My top tips for winning a bidding war
Monday Nov 23rd, 2020
MY TOP TIPS FOR WINNING A BIDDING WAR
Let's be honest here - the current market can be exhausting, emotional, and disheartening for buyers (and their agents). For the last few years, we've been knee-deep in a Sellers' market.
Low inventory and low-interest rates means that multiple offers have become the norm.
You finally find a home you can picture your family in - only to end up competing against 5, 10, maybe even 15 other offers. You do the math and see your chances of winning dwindle.
This is a scenario most buyers will face in their search for a home. There will be losses, there will be disappointment. Outcomes are hard to predict and the only way you are ‘guaranteed’ to win
is to over-pay. But there are things that you can do to improve your chances of nabbing that dream house.
- YOU NEVER GET A SECOND CHANCE TO MAKE A FIRST IMPRESSION
Don’t assume you’ll get a chance to improve your offer. Put your best foot forward - this means price, closing, and conditions. Your first offer is often your last, so make it a good one.
Also, don't get intimidated by the big number when deciding on just how much to offer. That extra $5,000 dollars (especially at a higher price point), amortized over 25 years, at 2.49% is
much easier to digest when you calculate it as a bottom line, "per-month" price.
- KNOW YOUR LIMIT, STAY WITHIN IT.
Having said that, always keeping in mind what you can realistically spend. The last thing you want to do is overpay for a house - your bank will want an appraisal to verify the value before they
give you a mortgage. Also, ask yourself - if the market takes a downturn, can you see yourself living in this house for five years?
- ACCOMMODATE THE SELLER
If you want to win a bidding war, you must accept that you aren’t in a position of power. If there is a specific closing date in the listing, chances are the Seller has purchased another home.
When only a range is given (60-90 days) more often than not, there will be a specific date that the Seller has in mind. The more you can accommodate the Seller, the better your chance of winning.
- HAVE YOUR (CERTIFIED) DEPOSIT CHEQUE READY
This shows the seller that you are serious and that your agent knows what they’re doing. Even a firm offer isn’t a done deal until there is a deposit in hand. From the Sellers' perspective, a “cash in hand”
offer is less of a risk than a higher offer without one.
- CONSIDER REMOVING YOUR CONDITIONS
The whole point of multiple offers, from a listing perspective, is to get the best price and a firm, quick sale. When a Seller accepts a conditional offer, they take the risk that a Buyer will not get financing, or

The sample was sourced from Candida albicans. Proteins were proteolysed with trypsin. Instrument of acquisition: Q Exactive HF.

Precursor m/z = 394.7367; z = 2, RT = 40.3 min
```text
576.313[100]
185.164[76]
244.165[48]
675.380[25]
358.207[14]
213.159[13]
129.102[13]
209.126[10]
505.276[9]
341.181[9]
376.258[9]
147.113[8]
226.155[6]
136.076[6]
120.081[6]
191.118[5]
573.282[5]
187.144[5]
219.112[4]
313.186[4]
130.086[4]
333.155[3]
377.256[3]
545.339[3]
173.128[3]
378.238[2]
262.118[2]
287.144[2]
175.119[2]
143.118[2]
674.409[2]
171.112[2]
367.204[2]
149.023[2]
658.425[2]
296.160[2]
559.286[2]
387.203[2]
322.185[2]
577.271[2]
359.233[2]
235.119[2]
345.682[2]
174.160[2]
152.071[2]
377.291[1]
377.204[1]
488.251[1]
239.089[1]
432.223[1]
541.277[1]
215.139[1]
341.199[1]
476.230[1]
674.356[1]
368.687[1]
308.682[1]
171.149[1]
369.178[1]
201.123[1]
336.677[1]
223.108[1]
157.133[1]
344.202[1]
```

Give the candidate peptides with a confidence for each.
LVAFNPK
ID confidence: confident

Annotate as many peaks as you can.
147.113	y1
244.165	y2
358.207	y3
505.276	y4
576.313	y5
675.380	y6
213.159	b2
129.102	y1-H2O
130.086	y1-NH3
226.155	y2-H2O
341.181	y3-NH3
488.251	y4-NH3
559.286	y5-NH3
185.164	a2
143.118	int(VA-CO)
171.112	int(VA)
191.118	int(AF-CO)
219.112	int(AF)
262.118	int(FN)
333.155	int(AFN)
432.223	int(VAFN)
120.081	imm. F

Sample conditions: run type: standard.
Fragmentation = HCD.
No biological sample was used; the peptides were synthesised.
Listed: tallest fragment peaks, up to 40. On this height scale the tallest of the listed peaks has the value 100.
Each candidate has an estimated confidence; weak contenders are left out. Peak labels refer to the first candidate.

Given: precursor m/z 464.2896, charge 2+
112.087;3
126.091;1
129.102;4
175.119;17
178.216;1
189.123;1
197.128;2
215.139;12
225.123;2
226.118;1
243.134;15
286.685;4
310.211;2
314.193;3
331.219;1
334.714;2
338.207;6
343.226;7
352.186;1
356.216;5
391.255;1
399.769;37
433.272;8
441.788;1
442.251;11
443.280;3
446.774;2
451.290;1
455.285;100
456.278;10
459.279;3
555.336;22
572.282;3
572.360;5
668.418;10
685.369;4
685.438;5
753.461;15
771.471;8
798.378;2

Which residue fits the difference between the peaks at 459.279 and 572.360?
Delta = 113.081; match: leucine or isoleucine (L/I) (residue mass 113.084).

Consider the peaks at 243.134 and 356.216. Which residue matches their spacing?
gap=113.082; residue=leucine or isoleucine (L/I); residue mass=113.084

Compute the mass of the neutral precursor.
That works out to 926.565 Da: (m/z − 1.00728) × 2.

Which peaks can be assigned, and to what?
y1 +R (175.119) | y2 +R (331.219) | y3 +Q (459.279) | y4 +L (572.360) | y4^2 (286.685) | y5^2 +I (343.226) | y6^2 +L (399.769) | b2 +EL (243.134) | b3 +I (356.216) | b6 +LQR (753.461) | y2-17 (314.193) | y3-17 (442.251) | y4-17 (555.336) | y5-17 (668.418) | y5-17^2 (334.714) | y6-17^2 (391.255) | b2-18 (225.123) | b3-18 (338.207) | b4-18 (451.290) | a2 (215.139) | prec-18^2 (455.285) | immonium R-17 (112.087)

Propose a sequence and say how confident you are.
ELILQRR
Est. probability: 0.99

that a home inspection will uncover problems the Buyer isn't willing to accept. If you find yourself competing against one, maybe two other offers – a conditional offer may be reluctantly accepted, provided
that the price is enticing enough to a Seller. However, once you’re up against many other offers – a conditional offer will likely end up at the bottom of the pile.
I understand – many buyers are wary to remove conditions. In which case, consider removing just one condition, shortening the conditional period (ie: from five banking days to 48 hours), or consider having a
home inspection or appraisal done before the offer date (more on that below).
- CROSS YOUR T'S, DOT YOUR I'S - BEFORE THE OFFER
If you are concerned about the condition of the house, have an inspection done before the offer date.
Some Sellers have their own home inspection done in advance of listing their house. While this can be useful, don't relying on it – the home inspection industry is highly unregulated.
If you're concerned about the appraisal, talk to your bank ahead of time. Although unconventional, getting an appraisal done before an offer has one big advantage.
If an appraisal comes in lower than the price on offer day, you can have a contingency plan in place for any necessary funding beyond the mortgage from the bank.
A note of caution – if at first you don’t succeed and get outbid, having inspections and appraisals done multiple times can get expensive.
- BE A BULLY
Sometimes you'll see a listing with a set offer date that states “the seller reserves the right to review pre-emptive offers”. A pre-emptive offer is also known as a bully offer.
Why would you want to submit one? Simply put, to beat others to the punch - potentially getting ahead of many days’ worth of competing buyers looking at the house.
From a listing point of view, a bully offer has to be enticing enough for the Seller to pull the trigger early. When a bully offer is registered, all agents who have shown or have
appointments to show the property will be notified. More often than not, you will find yourself in a multiples anyway – just earlier and with potentially fewer competing buyers.
THESE NEXT TWO ARE MY FAVOURITE…
- INCLUDE A PERSONALIZED NOTE OR PHOTOS
I cannot even begin to tell you how many times this has sealed the deal for my clients. I've discovered many times after the fact that despite my clients' offer not being the highest,
the Sellers chose theirs because they "liked them". Sellers, especially those who’ve lived in their home for a long time, care about who will be buying “their” home. If they’ve developed relationships with
their neighbours, they will care about the buyer being the “right fit”. Putting a face, and a backstory to the name, helps the Seller form a relationship with the Buyer.
- MAKE YOUR PRICE MEMORABLE
I’m not a fan of even numbers. In a pile of offers, an offer price of $980,000 does NOT stand out. A tactic that I learned years ago is to go with an unusual number. Every time I’ve done this,
I’ve had the listing agent ask me, “Kate, why $983,643?” The point being, the offer gets noticed and remembered.